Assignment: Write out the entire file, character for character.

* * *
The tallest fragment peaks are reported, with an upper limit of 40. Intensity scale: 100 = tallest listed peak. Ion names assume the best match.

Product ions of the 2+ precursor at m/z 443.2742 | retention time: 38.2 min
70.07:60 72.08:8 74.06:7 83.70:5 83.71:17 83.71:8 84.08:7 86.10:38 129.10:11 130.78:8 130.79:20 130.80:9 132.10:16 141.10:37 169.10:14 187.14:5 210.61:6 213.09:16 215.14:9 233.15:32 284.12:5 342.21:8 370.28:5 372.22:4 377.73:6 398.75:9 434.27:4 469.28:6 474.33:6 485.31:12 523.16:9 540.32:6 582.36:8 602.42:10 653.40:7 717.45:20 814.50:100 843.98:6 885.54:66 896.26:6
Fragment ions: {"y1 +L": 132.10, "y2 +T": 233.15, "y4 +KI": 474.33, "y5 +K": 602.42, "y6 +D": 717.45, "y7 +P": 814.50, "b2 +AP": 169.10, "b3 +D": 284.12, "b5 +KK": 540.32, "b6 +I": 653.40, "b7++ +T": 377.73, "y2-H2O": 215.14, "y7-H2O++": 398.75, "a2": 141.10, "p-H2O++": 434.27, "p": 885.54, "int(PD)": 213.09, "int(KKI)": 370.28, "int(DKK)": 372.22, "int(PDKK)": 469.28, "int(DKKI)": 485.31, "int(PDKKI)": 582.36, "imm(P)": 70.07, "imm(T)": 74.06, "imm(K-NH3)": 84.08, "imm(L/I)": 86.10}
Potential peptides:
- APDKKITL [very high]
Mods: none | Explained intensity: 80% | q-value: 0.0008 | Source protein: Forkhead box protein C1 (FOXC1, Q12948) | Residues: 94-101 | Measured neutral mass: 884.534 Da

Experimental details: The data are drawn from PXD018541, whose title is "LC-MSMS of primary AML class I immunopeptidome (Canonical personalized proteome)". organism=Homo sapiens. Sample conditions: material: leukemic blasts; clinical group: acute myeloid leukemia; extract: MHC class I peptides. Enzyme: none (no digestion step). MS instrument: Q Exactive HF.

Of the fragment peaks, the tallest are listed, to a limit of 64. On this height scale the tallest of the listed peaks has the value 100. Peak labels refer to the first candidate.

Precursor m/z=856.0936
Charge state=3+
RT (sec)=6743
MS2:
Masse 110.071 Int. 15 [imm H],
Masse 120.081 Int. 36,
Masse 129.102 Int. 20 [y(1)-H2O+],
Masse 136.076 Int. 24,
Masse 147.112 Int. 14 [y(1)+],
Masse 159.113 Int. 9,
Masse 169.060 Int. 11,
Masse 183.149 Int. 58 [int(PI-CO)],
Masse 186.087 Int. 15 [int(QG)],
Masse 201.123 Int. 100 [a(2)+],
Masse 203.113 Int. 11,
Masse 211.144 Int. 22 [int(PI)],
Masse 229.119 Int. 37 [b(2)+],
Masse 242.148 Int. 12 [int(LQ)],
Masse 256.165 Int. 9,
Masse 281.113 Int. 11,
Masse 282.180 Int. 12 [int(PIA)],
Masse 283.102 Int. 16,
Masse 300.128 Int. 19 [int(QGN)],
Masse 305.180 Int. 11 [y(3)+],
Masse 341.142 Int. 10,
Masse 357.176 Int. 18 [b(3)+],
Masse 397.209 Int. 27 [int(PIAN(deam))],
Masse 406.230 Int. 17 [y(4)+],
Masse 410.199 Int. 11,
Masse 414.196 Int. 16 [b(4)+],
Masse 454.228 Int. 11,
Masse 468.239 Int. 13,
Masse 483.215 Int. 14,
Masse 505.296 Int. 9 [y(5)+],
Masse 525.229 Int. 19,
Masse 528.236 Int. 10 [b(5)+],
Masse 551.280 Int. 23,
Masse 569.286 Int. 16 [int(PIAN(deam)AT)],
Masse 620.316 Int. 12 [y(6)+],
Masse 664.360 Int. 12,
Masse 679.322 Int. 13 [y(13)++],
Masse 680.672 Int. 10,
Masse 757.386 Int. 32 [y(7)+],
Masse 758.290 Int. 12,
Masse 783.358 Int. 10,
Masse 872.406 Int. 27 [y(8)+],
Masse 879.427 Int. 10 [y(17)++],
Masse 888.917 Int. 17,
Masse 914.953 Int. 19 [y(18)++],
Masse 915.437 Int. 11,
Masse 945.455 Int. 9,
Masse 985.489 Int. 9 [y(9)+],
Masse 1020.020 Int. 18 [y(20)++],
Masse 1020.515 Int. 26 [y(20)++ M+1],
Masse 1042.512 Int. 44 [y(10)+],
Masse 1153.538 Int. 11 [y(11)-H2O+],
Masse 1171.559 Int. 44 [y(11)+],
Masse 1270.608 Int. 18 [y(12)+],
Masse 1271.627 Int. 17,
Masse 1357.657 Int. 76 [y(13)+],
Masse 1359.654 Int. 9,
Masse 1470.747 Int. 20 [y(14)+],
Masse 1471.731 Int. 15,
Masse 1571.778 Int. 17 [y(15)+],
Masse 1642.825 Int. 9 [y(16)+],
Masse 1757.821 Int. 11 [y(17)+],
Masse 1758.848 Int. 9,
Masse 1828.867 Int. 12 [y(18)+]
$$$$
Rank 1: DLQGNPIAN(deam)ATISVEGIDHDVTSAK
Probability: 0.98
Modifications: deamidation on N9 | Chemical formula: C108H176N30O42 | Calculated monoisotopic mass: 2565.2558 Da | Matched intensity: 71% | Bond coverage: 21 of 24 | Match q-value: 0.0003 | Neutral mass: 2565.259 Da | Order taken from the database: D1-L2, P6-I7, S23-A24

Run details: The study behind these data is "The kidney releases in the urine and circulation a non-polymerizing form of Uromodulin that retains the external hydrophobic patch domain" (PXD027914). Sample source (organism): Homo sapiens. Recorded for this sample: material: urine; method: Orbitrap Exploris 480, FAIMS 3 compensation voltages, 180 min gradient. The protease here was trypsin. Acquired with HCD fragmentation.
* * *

The tallest fragment peaks are reported, with an upper limit of 40. Intensity scale: 100 = tallest listed peak. Ion names assume the best match.

Product ions of the 2+ precursor at m/z 443.2742 | retention time: 38.2 min
70.07:60 72.08:8 74.06:7 83.70:5 83.71:17 83.71:8 84.08:7 86.10:38 129.10:11 130.78:8 130.79:20 130.80:9 132.10:16 141.10:37 169.10:14 187.14:5 210.61:6 213.09:16 215.14:9 233.15:32 284.12:5 342.21:8 370.28:5 372.22:4 377.73:6 398.75:9 434.27:4 469.28:6 474.33:6 485.31:12 523.16:9 540.32:6 582.36:8 602.42:10 653.40:7 717.45:20 814.50:100 843.98:6 885.54:66 896.26:6
Fragment ions: {"y1 +L": 132.10, "y2 +T": 233.15, "y4 +KI": 474.33, "y5 +K": 602.42, "y6 +D": 717.45, "y7 +P": 814.50, "b2 +AP": 169.10, "b3 +D": 284.12, "b5 +KK": 540.32, "b6 +I": 653.40, "b7++ +T": 377.73, "y2-H2O": 215.14, "y7-H2O++": 398.75, "a2": 141.10, "p-H2O++": 434.27, "p": 885.54, "int(PD)": 213.09, "int(KKI)": 370.28, "int(DKK)": 372.22, "int(PDKK)": 469.28, "int(DKKI)": 485.31, "int(PDKKI)": 582.36, "imm(P)": 70.07, "imm(T)": 74.06, "imm(K-NH3)": 84.08, "imm(L/I)": 86.10}
Potential peptides:
- APDKKITL [very high]
Mods: none | Explained intensity: 80% | q-value: 0.0008 | Source protein: Forkhead box protein C1 (FOXC1, Q12948) | Residues: 94-101 | Measured neutral mass: 884.534 Da

Experimental details: The data are drawn from PXD018541, whose title is "LC-MSMS of primary AML class I immunopeptidome (Canonical personalized proteome)". organism=Homo sapiens. Sample conditions: material: leukemic blasts; clinical group: acute myeloid leukemia; extract: MHC class I peptides. Enzyme: none (no digestion step). MS instrument: Q Exactive HF.

Of the fragment peaks, the tallest are listed, to a limit of 64. On this height scale the tallest of the listed peaks has the value 100. Peak labels refer to the first candidate.

Precursor m/z=856.0936
Charge state=3+
RT (sec)=6743
MS2:
Masse 110.071 Int. 15 [imm H],
Masse 120.081 Int. 36,
Masse 129.102 Int. 20 [y(1)-H2O+],
Masse 136.076 Int. 24,
Masse 147.112 Int. 14 [y(1)+],
Masse 159.113 Int. 9,
Masse 169.060 Int. 11,
Masse 183.149 Int. 58 [int(PI-CO)],
Masse 186.087 Int. 15 [int(QG)],
Masse 201.123 Int. 100 [a(2)+],
Masse 203.113 Int. 11,
Masse 211.144 Int. 22 [int(PI)],
Masse 229.119 Int. 37 [b(2)+],
Masse 242.148 Int. 12 [int(LQ)],
Masse 256.165 Int. 9,
Masse 281.113 Int. 11,
Masse 282.180 Int. 12 [int(PIA)],
Masse 283.102 Int. 16,
Masse 300.128 Int. 19 [int(QGN)],
Masse 305.180 Int. 11 [y(3)+],
Masse 341.142 Int. 10,
Masse 357.176 Int. 18 [b(3)+],
Masse 397.209 Int. 27 [int(PIAN(deam))],
Masse 406.230 Int. 17 [y(4)+],
Masse 410.199 Int. 11,
Masse 414.196 Int. 16 [b(4)+],
Masse 454.228 Int. 11,
Masse 468.239 Int. 13,
Masse 483.215 Int. 14,
Masse 505.296 Int. 9 [y(5)+],
Masse 525.229 Int. 19,
Masse 528.236 Int. 10 [b(5)+],
Masse 551.280 Int. 23,
Masse 569.286 Int. 16 [int(PIAN(deam)AT)],
Masse 620.316 Int. 12 [y(6)+],
Masse 664.360 Int. 12,
Masse 679.322 Int. 13 [y(13)++],
Masse 680.672 Int. 10,
Masse 757.386 Int. 32 [y(7)+],
Masse 758.290 Int. 12,
Masse 783.358 Int. 10,
Masse 872.406 Int. 27 [y(8)+],
Masse 879.427 Int. 10 [y(17)++],
Masse 888.917 Int. 17,
Masse 914.953 Int. 19 [y(18)++],
Masse 915.437 Int. 11,
Masse 945.455 Int. 9,
Masse 985.489 Int. 9 [y(9)+],
Masse 1020.020 Int. 18 [y(20)++],
Masse 1020.515 Int. 26 [y(20)++ M+1],
Masse 1042.512 Int. 44 [y(10)+],
Masse 1153.538 Int. 11 [y(11)-H2O+],
Masse 1171.559 Int. 44 [y(11)+],
Masse 1270.608 Int. 18 [y(12)+],
Masse 1271.627 Int. 17,
Masse 1357.657 Int. 76 [y(13)+],
Masse 1359.654 Int. 9,
Masse 1470.747 Int. 20 [y(14)+],
Masse 1471.731 Int. 15,
Masse 1571.778 Int. 17 [y(15)+],
Masse 1642.825 Int. 9 [y(16)+],
Masse 1757.821 Int. 11 [y(17)+],
Masse 1758.848 Int. 9,
Masse 1828.867 Int. 12 [y(18)+]
$$$$
Rank 1: DLQGNPIAN(deam)ATISVEGIDHDVTSAK
Probability: 0.98
Modifications: deamidation on N9 | Chemical formula: C108H176N30O42 | Calculated monoisotopic mass: 2565.2558 Da | Matched intensity: 71% | Bond coverage: 21 of 24 | Match q-value: 0.0003 | Neutral mass: 2565.259 Da | Order taken from the database: D1-L2, P6-I7, S23-A24

Run details: The study behind these data is "The kidney releases in the urine and circulation a non-polymerizing form of Uromodulin that retains the external hydrophobic patch domain" (PXD027914). Sample source (organism): Homo sapiens. Recorded for this sample: material: urine; method: Orbitrap Exploris 480, FAIMS 3 compensation voltages, 180 min gradient. The protease here was trypsin. Acquired with HCD fragmentation.